Laughing at the Sea


Epicurus said: « We must laugh and philosophize at the same time »i.

In ancient Greek, the words « laugh » and « laughter » are rendered by γέλᾶν, from which derives the noun γαλήνη, which metaphorically denotes « the calm of the sunny sea », and more generally an aura of quiet brilliance.

It also denotes, by metonymic shift, the « silvery galena » (lead sulphide), but also the « serenity of the soul ».

It seems significant that the Greek language has a precise word, to remind the men that the sea laughs in the sun, calmly, and that the serene soul then resembles it.

By consulting Chantraine’s Greek Dictionary of Etymology, we also learn that γέλᾶν, « laugh », has its origin in the notion of brightness.

In ancient Greek when the earth « shakes », one also says that it « laughs », that it « bursts » (out of laughing ).

The word γέλᾶν, therefore, is ambivalent. It can evoke the calm of the sea, or the fury of the earth, the peaceful smile of the waves, and the chthonian forces that are unleashed.

The ancient Greek name of the earth, chtonos, had no relation to the nourishing land, a cultivable expanse. It was used in a religious sense, to refer to what was felt to be the outer shell of the world of the dead and the underground powers. When the earth trembles, the underworld, the world of the dead “laughs”.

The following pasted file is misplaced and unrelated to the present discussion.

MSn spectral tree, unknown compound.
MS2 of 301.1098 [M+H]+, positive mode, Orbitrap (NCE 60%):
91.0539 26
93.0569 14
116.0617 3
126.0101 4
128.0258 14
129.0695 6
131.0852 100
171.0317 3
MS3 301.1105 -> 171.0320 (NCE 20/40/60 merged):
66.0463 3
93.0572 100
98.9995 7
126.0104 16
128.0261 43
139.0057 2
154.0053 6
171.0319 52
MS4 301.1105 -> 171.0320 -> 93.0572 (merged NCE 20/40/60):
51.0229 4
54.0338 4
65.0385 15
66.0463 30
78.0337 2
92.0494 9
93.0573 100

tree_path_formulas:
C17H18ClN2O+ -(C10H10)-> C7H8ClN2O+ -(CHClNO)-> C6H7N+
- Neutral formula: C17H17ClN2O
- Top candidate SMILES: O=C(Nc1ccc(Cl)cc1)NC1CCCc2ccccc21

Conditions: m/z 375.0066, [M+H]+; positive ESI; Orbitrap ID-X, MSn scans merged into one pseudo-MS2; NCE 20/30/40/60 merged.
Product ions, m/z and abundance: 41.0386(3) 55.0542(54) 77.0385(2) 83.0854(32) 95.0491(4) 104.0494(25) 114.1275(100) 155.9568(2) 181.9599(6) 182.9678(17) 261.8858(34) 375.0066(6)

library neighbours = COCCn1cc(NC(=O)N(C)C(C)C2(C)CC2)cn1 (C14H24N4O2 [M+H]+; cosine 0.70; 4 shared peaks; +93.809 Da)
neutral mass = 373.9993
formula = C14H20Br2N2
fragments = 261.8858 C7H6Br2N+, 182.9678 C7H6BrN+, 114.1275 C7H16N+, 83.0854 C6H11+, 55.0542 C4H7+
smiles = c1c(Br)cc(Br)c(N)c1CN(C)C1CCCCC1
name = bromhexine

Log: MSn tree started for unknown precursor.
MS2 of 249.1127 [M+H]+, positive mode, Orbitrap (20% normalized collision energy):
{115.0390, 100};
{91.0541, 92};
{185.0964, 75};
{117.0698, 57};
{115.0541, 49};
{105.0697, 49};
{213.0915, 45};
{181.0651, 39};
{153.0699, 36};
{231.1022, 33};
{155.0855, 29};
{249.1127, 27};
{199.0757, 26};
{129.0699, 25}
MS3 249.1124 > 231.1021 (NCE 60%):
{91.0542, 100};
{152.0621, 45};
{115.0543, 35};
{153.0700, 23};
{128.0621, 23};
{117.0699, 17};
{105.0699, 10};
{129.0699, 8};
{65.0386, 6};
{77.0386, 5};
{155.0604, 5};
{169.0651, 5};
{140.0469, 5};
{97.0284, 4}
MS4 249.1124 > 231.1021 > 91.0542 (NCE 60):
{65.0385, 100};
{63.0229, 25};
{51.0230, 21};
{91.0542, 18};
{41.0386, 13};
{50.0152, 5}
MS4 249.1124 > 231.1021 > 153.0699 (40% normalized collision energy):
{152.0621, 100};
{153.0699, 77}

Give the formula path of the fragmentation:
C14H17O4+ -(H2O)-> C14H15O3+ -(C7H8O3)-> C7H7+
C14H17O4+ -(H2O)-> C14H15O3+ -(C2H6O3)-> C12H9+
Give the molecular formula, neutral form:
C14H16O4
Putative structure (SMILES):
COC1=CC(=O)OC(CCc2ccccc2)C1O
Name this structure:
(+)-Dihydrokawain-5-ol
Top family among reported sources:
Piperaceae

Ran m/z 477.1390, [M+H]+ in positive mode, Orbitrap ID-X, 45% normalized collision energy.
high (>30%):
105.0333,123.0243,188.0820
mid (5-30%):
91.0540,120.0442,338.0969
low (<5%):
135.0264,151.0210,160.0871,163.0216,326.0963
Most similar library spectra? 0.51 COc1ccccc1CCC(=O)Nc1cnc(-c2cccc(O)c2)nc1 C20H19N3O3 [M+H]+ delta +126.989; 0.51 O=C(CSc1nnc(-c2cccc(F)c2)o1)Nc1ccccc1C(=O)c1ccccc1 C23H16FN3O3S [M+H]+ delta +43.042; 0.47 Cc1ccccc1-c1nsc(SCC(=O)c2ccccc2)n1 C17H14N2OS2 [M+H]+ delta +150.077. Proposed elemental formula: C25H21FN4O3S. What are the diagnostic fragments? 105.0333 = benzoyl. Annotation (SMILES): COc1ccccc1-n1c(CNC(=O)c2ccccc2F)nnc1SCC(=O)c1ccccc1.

These forgotten words depict a vision of the world. They remind us that when they were spoken, they also were summoning the trace and the deeds of the gods, and they were making them glimmer.

« The gods exist, the knowledge we have of them is clear evidence.”ii

The Epicureans really believed in the gods, and banished all fear of Hadesiii. So did the Stoics, who lived in accordance with the cosmic God.

As for the Skeptics, such as Pyrrho of Elis, Timo of Phlius or Aenesidemus, they believed in nothing. They doubted everything. Indifference, apathy, ataraxy. Detachment. That were their words.

Pyrrho said: « The generations of men are like the ephemeral leaves of the woods.”

Menander said: « Do you want to know who you are? Cast your eyes on the tombs that line the path. There are the bones and light ashes of kings, tyrants, wise men and all those men, who were swollen with the pride of their nobility, their fortune, their reputation or their beauty. This is the last term to which all mortals end. When you see this, you will know what you are. »

Timo of Phlius used the epicurean metaphor of the « smiling calm of the sea » (γαλήνη) to depict the peace of the wise Skeptic.

But Timo’s « smiling » or « sunny calm » was not really similar to Epicurus’ laughing wisdom…

For Epicurus believed in the gods. Timo believed in nothing.

« The end, according to the Skeptics, is the suspension of judgment, which is followed like a shadow by ataraxy, according to Timo and Aenesidemus.”iv

Diogenes Laërtius explained that Pyrrho had gone to India, and that, influenced by Indian gymnophists and Persian magi, he had brought back to Greece this philosophy of ataraxy, acatalepsy and « suspension of judgement ».

He also relates this anecdote:

One day a dog attacked Pyrrho.

He could not help but move backward to protect himself. He was reproached for this inconsistency, – in relation to his stated philosophy of ataraxy. He replied that it was difficult to completely strip oneself of one’s humanity, but that every effort should be made to bring one’s behavior into harmony with the world.

It is better to laugh about that rather tepid answer.

And just contemplate the sea.

Rire de mer

iEpicurus, Vatican Sentence 41 (Gn.V., 41 f.394)

iiEpicurus, Ep III, 123

iiiCf. A.J. Festugière. Épicure et ses dieux.

ivDiogenes Laërtius, Les vies des plus illustres philosophes de l’antiquité, 9,107